By Lana Bellamy
Aug. 21, 2013 — The Grayson area is an old community filled with history, mystery and deep family ties.
All three of these can be found in an old mansion off Main Street christened after one of the area’s oldest family names – Bagby.
The three-story mansion has more than 15,000 square feet of floor space and contains much of the original architecture, including walnut trim, cedar-lined closets and oak hardwood floors inlaid with walnut in the ballroom which is now considered the “community room” for RECC.
George Littlejohn Bagby, a famous concert pianist born in Grayson, built the house in 1927 for his mother, Mary Bagby, who died of natural causes just before it was completed.
Not letting it go to waste, George made the mansion his personal home. Always on the road performing and with no wife or children to share the house, it was mostly vacant, according to neighbors contacted Marsha Thacker and Don Combs, self-proclaimed historians of Grayson RECC.
Thacker and Combs were curious about the history of the house after the utility company acquired it for their main office.
Working as a team, they sought out old acquaintances of the Bagbys still in Grayson, reached out to living relatives and took out subscriptions to genealogy websites like Roots.com and Ancestry.com.
Though they’ve been working on the project for two years, their search has produced little information about the mansion or Bagby himself.
Combs said Bagby’s neighbor recalled him periodically returning to Grayson after long trips but rarely hosting visitors or parties.
What they do know about Bagby is that he was reserved, polite, artistic— a musician and painter—and alone.
Combs and Thacker believe Bagby became depressed after he crushed his hand in a New York car crash, complicating his piano performances.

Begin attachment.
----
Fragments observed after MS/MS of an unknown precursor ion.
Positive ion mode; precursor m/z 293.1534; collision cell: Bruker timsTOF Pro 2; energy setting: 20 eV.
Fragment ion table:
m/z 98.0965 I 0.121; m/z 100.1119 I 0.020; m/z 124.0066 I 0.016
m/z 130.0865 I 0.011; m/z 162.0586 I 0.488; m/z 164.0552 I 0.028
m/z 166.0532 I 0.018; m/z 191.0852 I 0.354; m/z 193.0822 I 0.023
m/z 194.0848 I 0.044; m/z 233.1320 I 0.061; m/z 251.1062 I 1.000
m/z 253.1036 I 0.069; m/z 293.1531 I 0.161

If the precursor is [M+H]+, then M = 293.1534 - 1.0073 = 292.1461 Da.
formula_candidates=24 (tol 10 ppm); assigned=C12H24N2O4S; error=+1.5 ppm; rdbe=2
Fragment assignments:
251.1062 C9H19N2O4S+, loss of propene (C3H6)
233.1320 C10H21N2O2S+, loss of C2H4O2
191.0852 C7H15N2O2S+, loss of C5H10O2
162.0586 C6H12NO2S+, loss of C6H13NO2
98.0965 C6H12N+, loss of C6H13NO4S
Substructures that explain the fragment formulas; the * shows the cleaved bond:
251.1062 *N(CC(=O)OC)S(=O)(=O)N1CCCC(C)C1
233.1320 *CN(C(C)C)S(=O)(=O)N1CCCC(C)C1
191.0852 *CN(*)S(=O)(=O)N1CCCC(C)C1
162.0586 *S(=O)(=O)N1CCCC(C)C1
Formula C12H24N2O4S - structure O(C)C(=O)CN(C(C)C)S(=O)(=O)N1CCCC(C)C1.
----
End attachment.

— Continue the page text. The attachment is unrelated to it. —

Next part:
When Grayson RECC acquired the property in the 1950s, they renovated most of the first and second floors into office spaces.
However, largely untouched is the upstairs quarters where the Bagby caretaker once lived.
“We’ve had people tell us they see things appear in the windows from time to time,” Thacker said, explaining a ghostly silhouette showing its face in the top floor’s windows.
“It’s definitely a spooky place up there,” Combs agreed. “But it’s a friendly ghost. We’ve never had any trouble from it.”
They had no doubt the ghost was the caretaker from the original Bagby days.
The two researchers are trying to piece together whatever they can find to form a complete picture of George Littlejohn Bagby’s true character and what the mansion was like. Bagby’s past mechanic, Earl Stewart, would take Bagby’s car out for drives while his boss was away on long trips in the late 1930s. Combs and Thacker contacted Stewart, who recalled that, despite being a mysterious character, he was always polite, kind and occasionally humorous.
Many pieces of the Bagby puzzle remain missing.
Using what few leads they have, Combs and Thacker use their spare time to gather information about the mansion and its original owner.
The researchers said Bagby had a few hundred paintings that were sold to an art gallery in Huntington.
They hope to visit the gallery as well as the family burial ground in Winchester where the Bagby family moved while George was still alive.
They encourage anyone with information about the family or the mansion to contact them at Grayson RECC or by email.